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Posts Tagged ‘future prospects’

The flow of direct foreign investments in Brazil has already surpassed the figure foreseen by the Brazilian Central Bank for the whole of 2008. According to the Central Bank, the total value of foreign investments in the country were US$ 37,1 billion, well above the predicted figure of US$ 35 billion.

The value refers to direct investments done by foreign organizations buying Brazilian companies or investing into the expansion of production capabilities of firms already settled in the country. The Central Bank estimates that, in total, multinational corporations have up to US$ 370 billion already invested in the South American country.

The flow of investment occurred by now is also superior to the US$ 34,6 billion reported in 2007, until then, the highest result since the Central Bank began registering investments in 1947. Central Bank’s Economic Department Chief, Altamir Lopes, says that as oppose to stock market investors, direct investments have long-term objectives, which explains the positive results achieved even during a critical period in the world economy.

“Direct foreign investments are long term resources that keep flowing in a satisfactory way. This is a consequence of a overall perception that the Brazilian economy has solid foundations”, said Mr Lopes.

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Unlike in the rest of the world, sales in Brazil are going up, showing the economic resilience of South America’s largest economy. Sales in September raised 9.4 percent, particularly on IT and computers. Check below a report from The Miami Herald today.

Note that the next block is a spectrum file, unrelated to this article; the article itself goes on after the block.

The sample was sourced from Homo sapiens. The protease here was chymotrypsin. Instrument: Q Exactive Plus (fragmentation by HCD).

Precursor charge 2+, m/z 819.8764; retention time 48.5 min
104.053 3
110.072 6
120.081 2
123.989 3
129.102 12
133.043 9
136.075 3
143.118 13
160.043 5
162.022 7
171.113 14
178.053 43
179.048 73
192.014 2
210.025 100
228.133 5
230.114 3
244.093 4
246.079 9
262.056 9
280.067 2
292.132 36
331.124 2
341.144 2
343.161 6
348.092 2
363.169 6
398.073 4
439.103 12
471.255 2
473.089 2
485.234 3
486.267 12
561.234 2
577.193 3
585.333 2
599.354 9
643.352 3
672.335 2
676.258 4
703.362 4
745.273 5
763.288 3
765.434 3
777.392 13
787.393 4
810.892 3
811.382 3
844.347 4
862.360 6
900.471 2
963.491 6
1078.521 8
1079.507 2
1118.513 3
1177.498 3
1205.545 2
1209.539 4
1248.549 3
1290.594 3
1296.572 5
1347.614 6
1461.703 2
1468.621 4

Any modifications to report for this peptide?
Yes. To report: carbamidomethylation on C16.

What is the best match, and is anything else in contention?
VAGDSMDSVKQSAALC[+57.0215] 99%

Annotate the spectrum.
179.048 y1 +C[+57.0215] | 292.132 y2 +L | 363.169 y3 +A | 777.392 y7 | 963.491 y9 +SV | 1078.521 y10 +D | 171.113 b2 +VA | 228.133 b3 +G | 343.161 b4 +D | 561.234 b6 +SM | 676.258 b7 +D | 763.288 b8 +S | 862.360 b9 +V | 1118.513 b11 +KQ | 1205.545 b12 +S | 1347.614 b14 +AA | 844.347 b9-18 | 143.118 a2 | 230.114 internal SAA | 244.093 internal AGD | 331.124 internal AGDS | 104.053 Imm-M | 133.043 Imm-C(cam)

Brazil’s retail sales rose more than economists forecast in September, a sign that consumer demand in Latin America’s biggest economy remained resilient as the global credit crisis began to deepen. Retail sales jumped 9.4 percent in September from a year ago, pushed by a 51 percent surge in computer sales, the national statistics agency said Tuesday.

The increase beat 20 of 28 estimates in a Bloomberg survey of economists, whose median forecast was 8.8 percent. Sales growth was less than the 9.9 percent increase in August. Brazilian President Luiz Inacio Lula da Silva, seeking to build on consumer demand growth, is using state banks to boost lending to carmakers, home builders and consumers and meet an economic growth target of 3.7 percent next year. Economists such as WestLB’s Roberto Padovani in Sao Paulo said the September sales report is a sign that consumer sentiment was holding steady.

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